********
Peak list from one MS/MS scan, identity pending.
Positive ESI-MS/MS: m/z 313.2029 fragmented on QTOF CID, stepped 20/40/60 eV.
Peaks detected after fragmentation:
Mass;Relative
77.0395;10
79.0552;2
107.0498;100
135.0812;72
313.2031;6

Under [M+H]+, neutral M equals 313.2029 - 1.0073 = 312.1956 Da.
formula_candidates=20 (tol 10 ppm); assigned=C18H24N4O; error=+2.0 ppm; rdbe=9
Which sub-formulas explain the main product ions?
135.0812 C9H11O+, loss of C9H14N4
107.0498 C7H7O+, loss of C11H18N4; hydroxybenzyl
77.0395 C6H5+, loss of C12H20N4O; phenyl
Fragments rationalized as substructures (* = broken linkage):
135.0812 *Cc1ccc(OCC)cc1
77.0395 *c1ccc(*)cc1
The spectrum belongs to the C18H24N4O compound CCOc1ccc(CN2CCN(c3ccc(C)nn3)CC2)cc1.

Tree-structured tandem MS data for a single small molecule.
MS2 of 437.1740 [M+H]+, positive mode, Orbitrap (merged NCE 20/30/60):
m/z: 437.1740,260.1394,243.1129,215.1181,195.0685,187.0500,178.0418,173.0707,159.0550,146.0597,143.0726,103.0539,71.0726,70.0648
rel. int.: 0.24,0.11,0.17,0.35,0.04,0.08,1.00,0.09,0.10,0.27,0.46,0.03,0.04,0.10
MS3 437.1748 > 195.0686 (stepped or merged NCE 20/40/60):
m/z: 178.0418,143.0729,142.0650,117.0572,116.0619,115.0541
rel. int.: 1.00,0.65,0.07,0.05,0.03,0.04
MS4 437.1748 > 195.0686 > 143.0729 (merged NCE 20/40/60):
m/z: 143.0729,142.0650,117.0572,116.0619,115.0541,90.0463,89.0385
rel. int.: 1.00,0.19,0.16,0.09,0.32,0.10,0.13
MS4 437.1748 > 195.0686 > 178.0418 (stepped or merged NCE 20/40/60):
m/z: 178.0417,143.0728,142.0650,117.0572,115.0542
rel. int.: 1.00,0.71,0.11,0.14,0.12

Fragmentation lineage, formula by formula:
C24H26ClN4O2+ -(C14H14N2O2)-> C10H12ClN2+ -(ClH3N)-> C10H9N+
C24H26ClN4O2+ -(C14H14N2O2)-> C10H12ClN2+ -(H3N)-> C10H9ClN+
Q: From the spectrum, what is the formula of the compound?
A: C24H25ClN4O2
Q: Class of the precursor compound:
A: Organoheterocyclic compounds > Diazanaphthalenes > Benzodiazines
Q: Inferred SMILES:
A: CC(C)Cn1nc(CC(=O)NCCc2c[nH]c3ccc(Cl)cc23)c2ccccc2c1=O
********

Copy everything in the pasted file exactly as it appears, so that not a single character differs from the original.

Peak list from one MS/MS scan, identity pending.
Positive ESI-MS/MS: m/z 313.2029 fragmented on QTOF CID, stepped 20/40/60 eV.
Peaks detected after fragmentation:
Mass;Relative
77.0395;10
79.0552;2
107.0498;100
135.0812;72
313.2031;6

Under [M+H]+, neutral M equals 313.2029 - 1.0073 = 312.1956 Da.
formula_candidates=20 (tol 10 ppm); assigned=C18H24N4O; error=+2.0 ppm; rdbe=9
Which sub-formulas explain the main product ions?
135.0812 C9H11O+, loss of C9H14N4
107.0498 C7H7O+, loss of C11H18N4; hydroxybenzyl
77.0395 C6H5+, loss of C12H20N4O; phenyl
Fragments rationalized as substructures (* = broken linkage):
135.0812 *Cc1ccc(OCC)cc1
77.0395 *c1ccc(*)cc1
The spectrum belongs to the C18H24N4O compound CCOc1ccc(CN2CCN(c3ccc(C)nn3)CC2)cc1.

Tree-structured tandem MS data for a single small molecule.
MS2 of 437.1740 [M+H]+, positive mode, Orbitrap (merged NCE 20/30/60):
m/z: 437.1740,260.1394,243.1129,215.1181,195.0685,187.0500,178.0418,173.0707,159.0550,146.0597,143.0726,103.0539,71.0726,70.0648
rel. int.: 0.24,0.11,0.17,0.35,0.04,0.08,1.00,0.09,0.10,0.27,0.46,0.03,0.04,0.10
MS3 437.1748 > 195.0686 (stepped or merged NCE 20/40/60):
m/z: 178.0418,143.0729,142.0650,117.0572,116.0619,115.0541
rel. int.: 1.00,0.65,0.07,0.05,0.03,0.04
MS4 437.1748 > 195.0686 > 143.0729 (merged NCE 20/40/60):
m/z: 143.0729,142.0650,117.0572,116.0619,115.0541,90.0463,89.0385
rel. int.: 1.00,0.19,0.16,0.09,0.32,0.10,0.13
MS4 437.1748 > 195.0686 > 178.0418 (stepped or merged NCE 20/40/60):
m/z: 178.0417,143.0728,142.0650,117.0572,115.0542
rel. int.: 1.00,0.71,0.11,0.14,0.12

Fragmentation lineage, formula by formula:
C24H26ClN4O2+ -(C14H14N2O2)-> C10H12ClN2+ -(ClH3N)-> C10H9N+
C24H26ClN4O2+ -(C14H14N2O2)-> C10H12ClN2+ -(H3N)-> C10H9ClN+
Q: From the spectrum, what is the formula of the compound?
A: C24H25ClN4O2
Q: Class of the precursor compound:
A: Organoheterocyclic compounds > Diazanaphthalenes > Benzodiazines
Q: Inferred SMILES:
A: CC(C)Cn1nc(CC(=O)NCCc2c[nH]c3ccc(Cl)cc23)c2ccccc2c1=O